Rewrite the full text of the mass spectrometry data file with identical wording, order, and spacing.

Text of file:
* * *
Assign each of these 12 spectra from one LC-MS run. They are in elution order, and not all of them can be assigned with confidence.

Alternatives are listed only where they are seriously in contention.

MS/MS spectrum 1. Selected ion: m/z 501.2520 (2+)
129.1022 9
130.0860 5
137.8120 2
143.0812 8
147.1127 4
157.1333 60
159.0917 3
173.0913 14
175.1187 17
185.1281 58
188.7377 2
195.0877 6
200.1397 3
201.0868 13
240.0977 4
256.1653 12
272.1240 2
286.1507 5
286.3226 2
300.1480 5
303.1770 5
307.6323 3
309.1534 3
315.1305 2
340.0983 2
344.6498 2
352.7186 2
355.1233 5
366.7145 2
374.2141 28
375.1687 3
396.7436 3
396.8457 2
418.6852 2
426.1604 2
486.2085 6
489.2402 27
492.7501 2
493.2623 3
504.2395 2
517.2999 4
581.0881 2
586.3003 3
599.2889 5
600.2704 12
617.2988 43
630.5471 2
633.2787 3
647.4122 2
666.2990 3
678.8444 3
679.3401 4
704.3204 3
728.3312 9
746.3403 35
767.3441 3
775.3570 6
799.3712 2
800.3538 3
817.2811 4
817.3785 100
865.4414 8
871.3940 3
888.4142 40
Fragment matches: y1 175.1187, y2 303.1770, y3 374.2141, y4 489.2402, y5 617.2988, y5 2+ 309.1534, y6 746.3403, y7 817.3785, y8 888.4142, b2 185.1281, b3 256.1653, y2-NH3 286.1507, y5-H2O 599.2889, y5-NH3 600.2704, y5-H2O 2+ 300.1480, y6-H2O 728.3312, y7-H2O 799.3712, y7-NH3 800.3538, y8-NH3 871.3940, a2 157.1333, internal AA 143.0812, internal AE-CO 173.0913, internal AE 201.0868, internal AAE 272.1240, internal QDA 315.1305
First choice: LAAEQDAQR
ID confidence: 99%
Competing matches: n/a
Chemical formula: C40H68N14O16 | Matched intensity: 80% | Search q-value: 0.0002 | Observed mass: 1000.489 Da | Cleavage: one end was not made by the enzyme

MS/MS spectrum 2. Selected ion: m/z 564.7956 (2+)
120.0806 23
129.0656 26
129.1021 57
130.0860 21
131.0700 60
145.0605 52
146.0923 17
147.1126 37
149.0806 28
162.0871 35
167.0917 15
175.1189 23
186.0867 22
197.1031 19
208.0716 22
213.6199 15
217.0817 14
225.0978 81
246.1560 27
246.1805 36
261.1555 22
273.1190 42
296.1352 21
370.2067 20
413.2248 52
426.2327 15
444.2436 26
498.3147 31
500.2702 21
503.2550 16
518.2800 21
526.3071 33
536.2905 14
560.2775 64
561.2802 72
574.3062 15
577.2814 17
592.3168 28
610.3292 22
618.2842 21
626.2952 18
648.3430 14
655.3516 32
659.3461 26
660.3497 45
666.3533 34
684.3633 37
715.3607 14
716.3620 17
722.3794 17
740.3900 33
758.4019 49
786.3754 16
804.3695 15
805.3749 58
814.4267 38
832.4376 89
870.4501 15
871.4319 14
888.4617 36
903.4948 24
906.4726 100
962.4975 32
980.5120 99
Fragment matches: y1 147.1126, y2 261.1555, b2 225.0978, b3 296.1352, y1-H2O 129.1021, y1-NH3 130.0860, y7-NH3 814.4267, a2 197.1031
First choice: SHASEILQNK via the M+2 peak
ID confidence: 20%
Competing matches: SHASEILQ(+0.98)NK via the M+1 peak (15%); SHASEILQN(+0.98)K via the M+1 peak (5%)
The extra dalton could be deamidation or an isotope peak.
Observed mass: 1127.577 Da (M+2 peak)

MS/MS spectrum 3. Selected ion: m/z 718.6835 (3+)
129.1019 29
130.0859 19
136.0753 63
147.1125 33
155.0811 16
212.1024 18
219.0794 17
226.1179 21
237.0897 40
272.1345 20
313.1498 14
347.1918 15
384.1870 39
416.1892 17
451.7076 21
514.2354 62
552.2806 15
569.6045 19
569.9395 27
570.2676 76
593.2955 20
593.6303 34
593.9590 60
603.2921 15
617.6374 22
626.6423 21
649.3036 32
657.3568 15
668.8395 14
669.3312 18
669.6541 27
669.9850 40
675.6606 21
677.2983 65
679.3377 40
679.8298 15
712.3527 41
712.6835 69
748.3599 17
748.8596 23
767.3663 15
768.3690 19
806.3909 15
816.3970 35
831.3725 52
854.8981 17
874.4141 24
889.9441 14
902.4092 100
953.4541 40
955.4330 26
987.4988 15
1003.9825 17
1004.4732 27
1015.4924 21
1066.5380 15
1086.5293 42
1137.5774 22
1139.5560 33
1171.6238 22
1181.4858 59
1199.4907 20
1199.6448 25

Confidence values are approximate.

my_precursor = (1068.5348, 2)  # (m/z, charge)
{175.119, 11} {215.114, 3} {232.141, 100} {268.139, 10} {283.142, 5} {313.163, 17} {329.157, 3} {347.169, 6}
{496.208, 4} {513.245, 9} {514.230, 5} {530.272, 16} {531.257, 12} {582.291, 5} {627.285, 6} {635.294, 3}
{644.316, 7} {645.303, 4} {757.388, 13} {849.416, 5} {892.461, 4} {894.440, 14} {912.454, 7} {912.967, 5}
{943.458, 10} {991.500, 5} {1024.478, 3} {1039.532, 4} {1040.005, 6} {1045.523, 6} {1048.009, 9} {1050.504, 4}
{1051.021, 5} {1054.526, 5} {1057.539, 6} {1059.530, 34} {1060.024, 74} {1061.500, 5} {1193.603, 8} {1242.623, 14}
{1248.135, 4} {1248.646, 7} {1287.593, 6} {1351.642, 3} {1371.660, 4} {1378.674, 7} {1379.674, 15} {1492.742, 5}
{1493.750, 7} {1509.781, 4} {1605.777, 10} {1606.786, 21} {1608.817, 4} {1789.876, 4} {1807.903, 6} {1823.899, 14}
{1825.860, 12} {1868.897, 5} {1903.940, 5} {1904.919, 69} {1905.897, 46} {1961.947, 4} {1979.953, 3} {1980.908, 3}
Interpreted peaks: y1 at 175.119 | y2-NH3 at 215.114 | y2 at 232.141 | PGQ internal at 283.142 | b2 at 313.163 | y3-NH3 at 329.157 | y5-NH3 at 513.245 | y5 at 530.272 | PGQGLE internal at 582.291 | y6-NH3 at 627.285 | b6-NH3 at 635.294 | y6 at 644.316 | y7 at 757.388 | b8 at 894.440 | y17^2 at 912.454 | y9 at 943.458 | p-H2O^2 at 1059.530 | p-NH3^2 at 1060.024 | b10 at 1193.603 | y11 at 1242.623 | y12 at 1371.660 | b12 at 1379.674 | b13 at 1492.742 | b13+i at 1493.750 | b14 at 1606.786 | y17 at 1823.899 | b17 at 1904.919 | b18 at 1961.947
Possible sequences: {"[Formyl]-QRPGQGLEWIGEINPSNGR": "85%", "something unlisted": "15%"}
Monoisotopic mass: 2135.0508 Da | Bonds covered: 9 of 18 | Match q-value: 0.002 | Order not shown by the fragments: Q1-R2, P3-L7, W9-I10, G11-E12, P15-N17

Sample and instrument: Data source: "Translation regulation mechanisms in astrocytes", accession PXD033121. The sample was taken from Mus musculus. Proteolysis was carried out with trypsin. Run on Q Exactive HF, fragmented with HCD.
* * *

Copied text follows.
Assign each of these 12 spectra from one LC-MS run. They are in elution order, and not all of them can be assigned with confidence.

Alternatives are listed only where they are seriously in contention.

MS/MS spectrum 1. Selected ion: m/z 501.2520 (2+)
129.1022 9
130.0860 5
137.8120 2
143.0812 8
147.1127 4
157.1333 60
159.0917 3
173.0913 14
175.1187 17
185.1281 58
188.7377 2
195.0877 6
200.1397 3
201.0868 13
240.0977 4
256.1653 12
272.1240 2
286.1507 5
286.3226 2
300.1480 5
303.1770 5
307.6323 3
309.1534 3
315.1305 2
340.0983 2
344.6498 2
352.7186 2
355.1233 5
366.7145 2
374.2141 28
375.1687 3
396.7436 3
396.8457 2
418.6852 2
426.1604 2
486.2085 6
489.2402 27
492.7501 2
493.2623 3
504.2395 2
517.2999 4
581.0881 2
586.3003 3
599.2889 5
600.2704 12
617.2988 43
630.5471 2
633.2787 3
647.4122 2
666.2990 3
678.8444 3
679.3401 4
704.3204 3
728.3312 9
746.3403 35
767.3441 3
775.3570 6
799.3712 2
800.3538 3
817.2811 4
817.3785 100
865.4414 8
871.3940 3
888.4142 40
Fragment matches: y1 175.1187, y2 303.1770, y3 374.2141, y4 489.2402, y5 617.2988, y5 2+ 309.1534, y6 746.3403, y7 817.3785, y8 888.4142, b2 185.1281, b3 256.1653, y2-NH3 286.1507, y5-H2O 599.2889, y5-NH3 600.2704, y5-H2O 2+ 300.1480, y6-H2O 728.3312, y7-H2O 799.3712, y7-NH3 800.3538, y8-NH3 871.3940, a2 157.1333, internal AA 143.0812, internal AE-CO 173.0913, internal AE 201.0868, internal AAE 272.1240, internal QDA 315.1305
First choice: LAAEQDAQR
ID confidence: 99%
Competing matches: n/a
Chemical formula: C40H68N14O16 | Matched intensity: 80% | Search q-value: 0.0002 | Observed mass: 1000.489 Da | Cleavage: one end was not made by the enzyme

MS/MS spectrum 2. Selected ion: m/z 564.7956 (2+)
120.0806 23
129.0656 26
129.1021 57
130.0860 21
131.0700 60
145.0605 52
146.0923 17
147.1126 37
149.0806 28
162.0871 35
167.0917 15
175.1189 23
186.0867 22
197.1031 19
208.0716 22
213.6199 15
217.0817 14
225.0978 81
246.1560 27
246.1805 36
261.1555 22
273.1190 42
296.1352 21
370.2067 20
413.2248 52
426.2327 15
444.2436 26
498.3147 31
500.2702 21
503.2550 16
518.2800 21
526.3071 33
536.2905 14
560.2775 64
561.2802 72
574.3062 15
577.2814 17
592.3168 28
610.3292 22
618.2842 21
626.2952 18
648.3430 14
655.3516 32
659.3461 26
660.3497 45
666.3533 34
684.3633 37
715.3607 14
716.3620 17
722.3794 17
740.3900 33
758.4019 49
786.3754 16
804.3695 15
805.3749 58
814.4267 38
832.4376 89
870.4501 15
871.4319 14
888.4617 36
903.4948 24
906.4726 100
962.4975 32
980.5120 99
Fragment matches: y1 147.1126, y2 261.1555, b2 225.0978, b3 296.1352, y1-H2O 129.1021, y1-NH3 130.0860, y7-NH3 814.4267, a2 197.1031
First choice: SHASEILQNK via the M+2 peak
ID confidence: 20%
Competing matches: SHASEILQ(+0.98)NK via the M+1 peak (15%); SHASEILQN(+0.98)K via the M+1 peak (5%)
The extra dalton could be deamidation or an isotope peak.
Observed mass: 1127.577 Da (M+2 peak)

MS/MS spectrum 3. Selected ion: m/z 718.6835 (3+)
129.1019 29
130.0859 19
136.0753 63
147.1125 33
155.0811 16
212.1024 18
219.0794 17
226.1179 21
237.0897 40
272.1345 20
313.1498 14
347.1918 15
384.1870 39
416.1892 17
451.7076 21
514.2354 62
552.2806 15
569.6045 19
569.9395 27
570.2676 76
593.2955 20
593.6303 34
593.9590 60
603.2921 15
617.6374 22
626.6423 21
649.3036 32
657.3568 15
668.8395 14
669.3312 18
669.6541 27
669.9850 40
675.6606 21
677.2983 65
679.3377 40
679.8298 15
712.3527 41
712.6835 69
748.3599 17
748.8596 23
767.3663 15
768.3690 19
806.3909 15
816.3970 35
831.3725 52
854.8981 17
874.4141 24
889.9441 14
902.4092 100
953.4541 40
955.4330 26
987.4988 15
1003.9825 17
1004.4732 27
1015.4924 21
1066.5380 15
1086.5293 42
1137.5774 22
1139.5560 33
1171.6238 22
1181.4858 59
1199.4907 20
1199.6448 25

Confidence values are approximate.

my_precursor = (1068.5348, 2)  # (m/z, charge)
{175.119, 11} {215.114, 3} {232.141, 100} {268.139, 10} {283.142, 5} {313.163, 17} {329.157, 3} {347.169, 6}
{496.208, 4} {513.245, 9} {514.230, 5} {530.272, 16} {531.257, 12} {582.291, 5} {627.285, 6} {635.294, 3}
{644.316, 7} {645.303, 4} {757.388, 13} {849.416, 5} {892.461, 4} {894.440, 14} {912.454, 7} {912.967, 5}
{943.458, 10} {991.500, 5} {1024.478, 3} {1039.532, 4} {1040.005, 6} {1045.523, 6} {1048.009, 9} {1050.504, 4}
{1051.021, 5} {1054.526, 5} {1057.539, 6} {1059.530, 34} {1060.024, 74} {1061.500, 5} {1193.603, 8} {1242.623, 14}
{1248.135, 4} {1248.646, 7} {1287.593, 6} {1351.642, 3} {1371.660, 4} {1378.674, 7} {1379.674, 15} {1492.742, 5}
{1493.750, 7} {1509.781, 4} {1605.777, 10} {1606.786, 21} {1608.817, 4} {1789.876, 4} {1807.903, 6} {1823.899, 14}
{1825.860, 12} {1868.897, 5} {1903.940, 5} {1904.919, 69} {1905.897, 46} {1961.947, 4} {1979.953, 3} {1980.908, 3}
Interpreted peaks: y1 at 175.119 | y2-NH3 at 215.114 | y2 at 232.141 | PGQ internal at 283.142 | b2 at 313.163 | y3-NH3 at 329.157 | y5-NH3 at 513.245 | y5 at 530.272 | PGQGLE internal at 582.291 | y6-NH3 at 627.285 | b6-NH3 at 635.294 | y6 at 644.316 | y7 at 757.388 | b8 at 894.440 | y17^2 at 912.454 | y9 at 943.458 | p-H2O^2 at 1059.530 | p-NH3^2 at 1060.024 | b10 at 1193.603 | y11 at 1242.623 | y12 at 1371.660 | b12 at 1379.674 | b13 at 1492.742 | b13+i at 1493.750 | b14 at 1606.786 | y17 at 1823.899 | b17 at 1904.919 | b18 at 1961.947
Possible sequences: {"[Formyl]-QRPGQGLEWIGEINPSNGR": "85%", "something unlisted": "15%"}
Monoisotopic mass: 2135.0508 Da | Bonds covered: 9 of 18 | Match q-value: 0.002 | Order not shown by the fragments: Q1-R2, P3-L7, W9-I10, G11-E12, P15-N17

Sample and instrument: Data source: "Translation regulation mechanisms in astrocytes", accession PXD033121. The sample was taken from Mus musculus. Proteolysis was carried out with trypsin. Run on Q Exactive HF, fragmented with HCD.